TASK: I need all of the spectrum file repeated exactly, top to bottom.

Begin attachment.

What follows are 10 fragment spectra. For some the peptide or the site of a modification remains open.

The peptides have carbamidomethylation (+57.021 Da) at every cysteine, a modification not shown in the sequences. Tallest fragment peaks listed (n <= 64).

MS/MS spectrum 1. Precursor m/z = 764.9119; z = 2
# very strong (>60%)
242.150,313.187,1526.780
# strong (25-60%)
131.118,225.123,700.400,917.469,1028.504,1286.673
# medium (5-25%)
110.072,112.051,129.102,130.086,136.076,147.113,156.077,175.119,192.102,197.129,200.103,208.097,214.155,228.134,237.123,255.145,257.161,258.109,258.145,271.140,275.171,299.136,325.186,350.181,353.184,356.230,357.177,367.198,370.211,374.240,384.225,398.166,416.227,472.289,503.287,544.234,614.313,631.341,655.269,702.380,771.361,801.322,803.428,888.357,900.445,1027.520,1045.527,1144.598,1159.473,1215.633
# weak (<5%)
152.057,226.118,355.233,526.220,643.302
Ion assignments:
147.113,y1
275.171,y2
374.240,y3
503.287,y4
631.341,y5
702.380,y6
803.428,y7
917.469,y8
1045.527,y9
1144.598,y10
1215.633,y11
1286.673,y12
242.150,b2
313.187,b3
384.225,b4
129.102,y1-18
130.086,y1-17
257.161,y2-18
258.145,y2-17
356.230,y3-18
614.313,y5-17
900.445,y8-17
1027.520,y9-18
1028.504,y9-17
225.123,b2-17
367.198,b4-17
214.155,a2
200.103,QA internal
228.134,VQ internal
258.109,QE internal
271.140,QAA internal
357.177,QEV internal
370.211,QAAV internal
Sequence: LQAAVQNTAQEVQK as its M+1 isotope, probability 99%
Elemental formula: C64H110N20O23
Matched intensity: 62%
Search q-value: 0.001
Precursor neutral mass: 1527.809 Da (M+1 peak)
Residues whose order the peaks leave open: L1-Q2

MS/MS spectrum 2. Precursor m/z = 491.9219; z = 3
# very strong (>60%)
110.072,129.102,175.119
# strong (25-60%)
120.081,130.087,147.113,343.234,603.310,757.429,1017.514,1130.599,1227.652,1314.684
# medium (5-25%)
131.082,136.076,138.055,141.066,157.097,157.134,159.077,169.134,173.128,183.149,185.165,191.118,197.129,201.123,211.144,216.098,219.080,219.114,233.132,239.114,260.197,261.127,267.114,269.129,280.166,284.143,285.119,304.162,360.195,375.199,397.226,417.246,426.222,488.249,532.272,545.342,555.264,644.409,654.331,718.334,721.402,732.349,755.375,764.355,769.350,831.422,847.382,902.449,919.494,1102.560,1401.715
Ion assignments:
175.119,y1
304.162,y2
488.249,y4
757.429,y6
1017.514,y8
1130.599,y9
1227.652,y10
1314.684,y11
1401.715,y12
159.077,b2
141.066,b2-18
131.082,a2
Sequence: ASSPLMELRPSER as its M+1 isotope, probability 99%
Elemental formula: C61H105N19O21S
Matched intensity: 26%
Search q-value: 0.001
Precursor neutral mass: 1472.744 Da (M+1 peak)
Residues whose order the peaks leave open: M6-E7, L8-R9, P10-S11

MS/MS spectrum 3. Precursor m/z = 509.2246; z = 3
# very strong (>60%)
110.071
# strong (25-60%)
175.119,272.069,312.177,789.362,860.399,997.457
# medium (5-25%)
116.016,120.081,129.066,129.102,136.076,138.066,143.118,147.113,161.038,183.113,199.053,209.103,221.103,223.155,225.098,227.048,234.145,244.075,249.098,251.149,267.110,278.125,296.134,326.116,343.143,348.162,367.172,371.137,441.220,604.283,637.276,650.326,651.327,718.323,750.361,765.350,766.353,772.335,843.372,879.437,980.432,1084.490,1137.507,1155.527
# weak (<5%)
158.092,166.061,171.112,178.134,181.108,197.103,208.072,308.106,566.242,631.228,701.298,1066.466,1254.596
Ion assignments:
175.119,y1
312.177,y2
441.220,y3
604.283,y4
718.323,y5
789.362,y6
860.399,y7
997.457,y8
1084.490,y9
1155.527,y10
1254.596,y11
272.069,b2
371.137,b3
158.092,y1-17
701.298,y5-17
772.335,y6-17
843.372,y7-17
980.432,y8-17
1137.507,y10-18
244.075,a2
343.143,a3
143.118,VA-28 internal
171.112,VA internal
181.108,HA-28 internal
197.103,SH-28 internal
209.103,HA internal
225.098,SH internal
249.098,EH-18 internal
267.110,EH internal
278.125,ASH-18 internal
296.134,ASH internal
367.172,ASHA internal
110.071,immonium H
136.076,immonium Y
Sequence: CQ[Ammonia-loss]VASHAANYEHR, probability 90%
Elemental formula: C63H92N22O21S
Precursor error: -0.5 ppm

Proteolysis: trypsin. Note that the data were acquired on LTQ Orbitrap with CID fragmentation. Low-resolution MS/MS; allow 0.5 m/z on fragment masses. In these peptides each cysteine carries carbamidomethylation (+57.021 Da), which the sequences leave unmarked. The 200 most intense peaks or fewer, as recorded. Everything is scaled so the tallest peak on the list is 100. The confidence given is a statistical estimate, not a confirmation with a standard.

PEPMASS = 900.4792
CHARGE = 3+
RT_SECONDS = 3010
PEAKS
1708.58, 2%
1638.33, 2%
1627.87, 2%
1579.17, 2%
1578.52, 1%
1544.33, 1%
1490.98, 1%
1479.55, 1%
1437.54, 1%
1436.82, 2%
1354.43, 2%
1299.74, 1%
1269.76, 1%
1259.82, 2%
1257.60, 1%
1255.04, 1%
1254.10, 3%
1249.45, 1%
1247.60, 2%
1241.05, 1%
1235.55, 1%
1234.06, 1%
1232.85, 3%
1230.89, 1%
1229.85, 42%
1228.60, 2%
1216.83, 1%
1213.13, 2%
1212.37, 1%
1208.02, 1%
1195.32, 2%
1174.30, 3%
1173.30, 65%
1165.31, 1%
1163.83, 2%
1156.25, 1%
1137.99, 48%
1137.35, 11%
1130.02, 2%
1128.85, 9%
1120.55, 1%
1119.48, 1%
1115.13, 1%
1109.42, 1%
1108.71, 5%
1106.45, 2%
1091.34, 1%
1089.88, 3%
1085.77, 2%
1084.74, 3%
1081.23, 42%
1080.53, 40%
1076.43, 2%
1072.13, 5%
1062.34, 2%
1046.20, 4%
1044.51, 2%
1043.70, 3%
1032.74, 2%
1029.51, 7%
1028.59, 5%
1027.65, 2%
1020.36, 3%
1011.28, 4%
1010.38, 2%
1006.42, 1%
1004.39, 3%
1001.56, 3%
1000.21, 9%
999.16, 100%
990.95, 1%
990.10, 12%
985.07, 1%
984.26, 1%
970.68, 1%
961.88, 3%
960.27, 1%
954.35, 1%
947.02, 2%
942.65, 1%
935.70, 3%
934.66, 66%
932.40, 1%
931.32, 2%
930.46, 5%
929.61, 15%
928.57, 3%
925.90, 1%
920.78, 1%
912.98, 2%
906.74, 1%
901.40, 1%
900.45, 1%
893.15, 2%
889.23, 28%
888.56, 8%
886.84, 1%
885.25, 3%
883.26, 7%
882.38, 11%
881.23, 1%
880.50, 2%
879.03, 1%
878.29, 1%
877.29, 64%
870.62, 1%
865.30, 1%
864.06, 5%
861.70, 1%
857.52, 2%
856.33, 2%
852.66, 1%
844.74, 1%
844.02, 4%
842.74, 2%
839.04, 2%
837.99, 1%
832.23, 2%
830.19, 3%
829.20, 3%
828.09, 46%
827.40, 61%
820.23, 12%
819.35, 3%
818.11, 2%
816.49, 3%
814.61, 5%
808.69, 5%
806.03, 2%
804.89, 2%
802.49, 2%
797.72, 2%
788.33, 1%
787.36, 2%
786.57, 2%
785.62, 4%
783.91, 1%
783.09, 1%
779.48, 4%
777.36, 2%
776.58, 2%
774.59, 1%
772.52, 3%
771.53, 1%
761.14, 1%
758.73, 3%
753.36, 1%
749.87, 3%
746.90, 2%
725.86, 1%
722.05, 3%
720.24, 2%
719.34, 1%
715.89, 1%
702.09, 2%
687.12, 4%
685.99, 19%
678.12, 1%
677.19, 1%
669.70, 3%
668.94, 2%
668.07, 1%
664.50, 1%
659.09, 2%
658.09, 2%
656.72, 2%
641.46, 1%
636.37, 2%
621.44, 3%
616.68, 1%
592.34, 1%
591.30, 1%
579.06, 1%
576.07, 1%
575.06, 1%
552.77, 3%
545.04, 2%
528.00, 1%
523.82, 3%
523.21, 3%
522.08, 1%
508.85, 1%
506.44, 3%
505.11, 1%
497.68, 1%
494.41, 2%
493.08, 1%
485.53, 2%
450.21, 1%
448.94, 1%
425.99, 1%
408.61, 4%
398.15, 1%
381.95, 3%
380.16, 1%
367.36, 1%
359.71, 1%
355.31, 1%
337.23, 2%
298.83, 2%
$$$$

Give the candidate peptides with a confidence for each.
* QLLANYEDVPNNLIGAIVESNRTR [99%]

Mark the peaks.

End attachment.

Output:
What follows are 10 fragment spectra. For some the peptide or the site of a modification remains open.

The peptides have carbamidomethylation (+57.021 Da) at every cysteine, a modification not shown in the sequences. Tallest fragment peaks listed (n <= 64).

MS/MS spectrum 1. Precursor m/z = 764.9119; z = 2
# very strong (>60%)
242.150,313.187,1526.780
# strong (25-60%)
131.118,225.123,700.400,917.469,1028.504,1286.673
# medium (5-25%)
110.072,112.051,129.102,130.086,136.076,147.113,156.077,175.119,192.102,197.129,200.103,208.097,214.155,228.134,237.123,255.145,257.161,258.109,258.145,271.140,275.171,299.136,325.186,350.181,353.184,356.230,357.177,367.198,370.211,374.240,384.225,398.166,416.227,472.289,503.287,544.234,614.313,631.341,655.269,702.380,771.361,801.322,803.428,888.357,900.445,1027.520,1045.527,1144.598,1159.473,1215.633
# weak (<5%)
152.057,226.118,355.233,526.220,643.302
Ion assignments:
147.113,y1
275.171,y2
374.240,y3
503.287,y4
631.341,y5
702.380,y6
803.428,y7
917.469,y8
1045.527,y9
1144.598,y10
1215.633,y11
1286.673,y12
242.150,b2
313.187,b3
384.225,b4
129.102,y1-18
130.086,y1-17
257.161,y2-18
258.145,y2-17
356.230,y3-18
614.313,y5-17
900.445,y8-17
1027.520,y9-18
1028.504,y9-17
225.123,b2-17
367.198,b4-17
214.155,a2
200.103,QA internal
228.134,VQ internal
258.109,QE internal
271.140,QAA internal
357.177,QEV internal
370.211,QAAV internal
Sequence: LQAAVQNTAQEVQK as its M+1 isotope, probability 99%
Elemental formula: C64H110N20O23
Matched intensity: 62%
Search q-value: 0.001
Precursor neutral mass: 1527.809 Da (M+1 peak)
Residues whose order the peaks leave open: L1-Q2

MS/MS spectrum 2. Precursor m/z = 491.9219; z = 3
# very strong (>60%)
110.072,129.102,175.119
# strong (25-60%)
120.081,130.087,147.113,343.234,603.310,757.429,1017.514,1130.599,1227.652,1314.684
# medium (5-25%)
131.082,136.076,138.055,141.066,157.097,157.134,159.077,169.134,173.128,183.149,185.165,191.118,197.129,201.123,211.144,216.098,219.080,219.114,233.132,239.114,260.197,261.127,267.114,269.129,280.166,284.143,285.119,304.162,360.195,375.199,397.226,417.246,426.222,488.249,532.272,545.342,555.264,644.409,654.331,718.334,721.402,732.349,755.375,764.355,769.350,831.422,847.382,902.449,919.494,1102.560,1401.715
Ion assignments:
175.119,y1
304.162,y2
488.249,y4
757.429,y6
1017.514,y8
1130.599,y9
1227.652,y10
1314.684,y11
1401.715,y12
159.077,b2
141.066,b2-18
131.082,a2
Sequence: ASSPLMELRPSER as its M+1 isotope, probability 99%
Elemental formula: C61H105N19O21S
Matched intensity: 26%
Search q-value: 0.001
Precursor neutral mass: 1472.744 Da (M+1 peak)
Residues whose order the peaks leave open: M6-E7, L8-R9, P10-S11

MS/MS spectrum 3. Precursor m/z = 509.2246; z = 3
# very strong (>60%)
110.071
# strong (25-60%)
175.119,272.069,312.177,789.362,860.399,997.457
# medium (5-25%)
116.016,120.081,129.066,129.102,136.076,138.066,143.118,147.113,161.038,183.113,199.053,209.103,221.103,223.155,225.098,227.048,234.145,244.075,249.098,251.149,267.110,278.125,296.134,326.116,343.143,348.162,367.172,371.137,441.220,604.283,637.276,650.326,651.327,718.323,750.361,765.350,766.353,772.335,843.372,879.437,980.432,1084.490,1137.507,1155.527
# weak (<5%)
158.092,166.061,171.112,178.134,181.108,197.103,208.072,308.106,566.242,631.228,701.298,1066.466,1254.596
Ion assignments:
175.119,y1
312.177,y2
441.220,y3
604.283,y4
718.323,y5
789.362,y6
860.399,y7
997.457,y8
1084.490,y9
1155.527,y10
1254.596,y11
272.069,b2
371.137,b3
158.092,y1-17
701.298,y5-17
772.335,y6-17
843.372,y7-17
980.432,y8-17
1137.507,y10-18
244.075,a2
343.143,a3
143.118,VA-28 internal
171.112,VA internal
181.108,HA-28 internal
197.103,SH-28 internal
209.103,HA internal
225.098,SH internal
249.098,EH-18 internal
267.110,EH internal
278.125,ASH-18 internal
296.134,ASH internal
367.172,ASHA internal
110.071,immonium H
136.076,immonium Y
Sequence: CQ[Ammonia-loss]VASHAANYEHR, probability 90%
Elemental formula: C63H92N22O21S
Precursor error: -0.5 ppm

Proteolysis: trypsin. Note that the data were acquired on LTQ Orbitrap with CID fragmentation. Low-resolution MS/MS; allow 0.5 m/z on fragment masses. In these peptides each cysteine carries carbamidomethylation (+57.021 Da), which the sequences leave unmarked. The 200 most intense peaks or fewer, as recorded. Everything is scaled so the tallest peak on the list is 100. The confidence given is a statistical estimate, not a confirmation with a standard.

PEPMASS = 900.4792
CHARGE = 3+
RT_SECONDS = 3010
PEAKS
1708.58, 2%
1638.33, 2%
1627.87, 2%
1579.17, 2%
1578.52, 1%
1544.33, 1%
1490.98, 1%
1479.55, 1%
1437.54, 1%
1436.82, 2%
1354.43, 2%
1299.74, 1%
1269.76, 1%
1259.82, 2%
1257.60, 1%
1255.04, 1%
1254.10, 3%
1249.45, 1%
1247.60, 2%
1241.05, 1%
1235.55, 1%
1234.06, 1%
1232.85, 3%
1230.89, 1%
1229.85, 42%
1228.60, 2%
1216.83, 1%
1213.13, 2%
1212.37, 1%
1208.02, 1%
1195.32, 2%
1174.30, 3%
1173.30, 65%
1165.31, 1%
1163.83, 2%
1156.25, 1%
1137.99, 48%
1137.35, 11%
1130.02, 2%
1128.85, 9%
1120.55, 1%
1119.48, 1%
1115.13, 1%
1109.42, 1%
1108.71, 5%
1106.45, 2%
1091.34, 1%
1089.88, 3%
1085.77, 2%
1084.74, 3%
1081.23, 42%
1080.53, 40%
1076.43, 2%
1072.13, 5%
1062.34, 2%
1046.20, 4%
1044.51, 2%
1043.70, 3%
1032.74, 2%
1029.51, 7%
1028.59, 5%
1027.65, 2%
1020.36, 3%
1011.28, 4%
1010.38, 2%
1006.42, 1%
1004.39, 3%
1001.56, 3%
1000.21, 9%
999.16, 100%
990.95, 1%
990.10, 12%
985.07, 1%
984.26, 1%
970.68, 1%
961.88, 3%
960.27, 1%
954.35, 1%
947.02, 2%
942.65, 1%
935.70, 3%
934.66, 66%
932.40, 1%
931.32, 2%
930.46, 5%
929.61, 15%
928.57, 3%
925.90, 1%
920.78, 1%
912.98, 2%
906.74, 1%
901.40, 1%
900.45, 1%
893.15, 2%
889.23, 28%
888.56, 8%
886.84, 1%
885.25, 3%
883.26, 7%
882.38, 11%
881.23, 1%
880.50, 2%
879.03, 1%
878.29, 1%
877.29, 64%
870.62, 1%
865.30, 1%
864.06, 5%
861.70, 1%
857.52, 2%
856.33, 2%
852.66, 1%
844.74, 1%
844.02, 4%
842.74, 2%
839.04, 2%
837.99, 1%
832.23, 2%
830.19, 3%
829.20, 3%
828.09, 46%
827.40, 61%
820.23, 12%
819.35, 3%
818.11, 2%
816.49, 3%
814.61, 5%
808.69, 5%
806.03, 2%
804.89, 2%
802.49, 2%
797.72, 2%
788.33, 1%
787.36, 2%
786.57, 2%
785.62, 4%
783.91, 1%
783.09, 1%
779.48, 4%
777.36, 2%
776.58, 2%
774.59, 1%
772.52, 3%
771.53, 1%
761.14, 1%
758.73, 3%
753.36, 1%
749.87, 3%
746.90, 2%
725.86, 1%
722.05, 3%
720.24, 2%
719.34, 1%
715.89, 1%
702.09, 2%
687.12, 4%
685.99, 19%
678.12, 1%
677.19, 1%
669.70, 3%
668.94, 2%
668.07, 1%
664.50, 1%
659.09, 2%
658.09, 2%
656.72, 2%
641.46, 1%
636.37, 2%
621.44, 3%
616.68, 1%
592.34, 1%
591.30, 1%
579.06, 1%
576.07, 1%
575.06, 1%
552.77, 3%
545.04, 2%
528.00, 1%
523.82, 3%
523.21, 3%
522.08, 1%
508.85, 1%
506.44, 3%
505.11, 1%
497.68, 1%
494.41, 2%
493.08, 1%
485.53, 2%
450.21, 1%
448.94, 1%
425.99, 1%
408.61, 4%
398.15, 1%
381.95, 3%
380.16, 1%
367.36, 1%
359.71, 1%
355.31, 1%
337.23, 2%
298.83, 2%
$$$$

Give the candidate peptides with a confidence for each.
* QLLANYEDVPNNLIGAIVESNRTR [99%]

Mark the peaks.